Killer urged to reveal Falconio body location
THE woman responsible for locking up Bradley John Murdoch says "there is absolutely no reason why he shouldn't disclose the whereabouts of Peter Falconio's remains".
"I guess if he could do the right and decent thing before he dies it would be that," former police officer Colleen Gwynne said.
The NT News revealed on Wednesday that Murdoch, 61, was diagnosed with cancer earlier this year.
It is understood that while he initially refused treatment he is now in the care of specialists at Royal Darwin Hospital.
One prison officer told the NT News that Murdoch has had extended periods of sick leave from his job in the kitchen as a result of his illness.
Murdoch is a pastry chef and responsible for desserts.
Now the NT Children's Commissioner, 18 years ago, Ms Gwynne headed up the team of dedicated officers that brought Murdoch to justice for his 2001 roadside killing of British backpacker Peter Falconio and the assault and attempted abduction of his girlfriend Joanne Lees.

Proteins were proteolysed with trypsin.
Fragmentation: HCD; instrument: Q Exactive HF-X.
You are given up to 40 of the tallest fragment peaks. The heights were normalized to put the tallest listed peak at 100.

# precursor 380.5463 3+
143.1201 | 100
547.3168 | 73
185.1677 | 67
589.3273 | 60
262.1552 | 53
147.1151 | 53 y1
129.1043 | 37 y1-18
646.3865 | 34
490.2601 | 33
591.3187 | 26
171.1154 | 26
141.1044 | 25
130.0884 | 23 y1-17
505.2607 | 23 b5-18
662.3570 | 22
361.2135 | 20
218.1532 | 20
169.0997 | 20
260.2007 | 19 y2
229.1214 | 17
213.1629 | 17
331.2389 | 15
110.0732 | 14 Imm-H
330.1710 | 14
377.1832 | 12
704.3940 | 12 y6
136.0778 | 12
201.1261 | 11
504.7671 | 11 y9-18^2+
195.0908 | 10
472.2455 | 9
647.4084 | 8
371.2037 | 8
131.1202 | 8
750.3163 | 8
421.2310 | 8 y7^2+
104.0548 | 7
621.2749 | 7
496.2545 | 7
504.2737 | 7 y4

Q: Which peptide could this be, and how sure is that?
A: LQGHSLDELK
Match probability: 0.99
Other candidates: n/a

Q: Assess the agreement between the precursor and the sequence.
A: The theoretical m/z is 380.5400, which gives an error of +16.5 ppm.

After waving the couple over on the Stuart Highway near Barrow Creek, Murdoch shot dead Mr Falconio and attempted to kidnap Ms Lees.
She hid in the bushes for five hours while he hunted her with his dog.
It was six months after Mr Falconio's murder that Ms Gwynne was made superintendent, head of crime in Alice Springs and put in charge of the case.
She had previously told Spun (an NT-based storytelling project) that for many years she wanted to forget the case.
"It's not until recently that I felt the need to talk about the personal impact it had on me," she said.
"It's the Falconio family who I think about the most. They lost their son and brother under some devastating circumstances and their grief stays with me."
Murdoch is 14 years into a life sentence but due to the Territory's "no body, no parole" laws he will never be released.
It's understood law enforcement will be making last-ditch attempts to get him to reveal the location of Mr Falconio's body.
Prison sources say Murdoch continues to protest his innocence.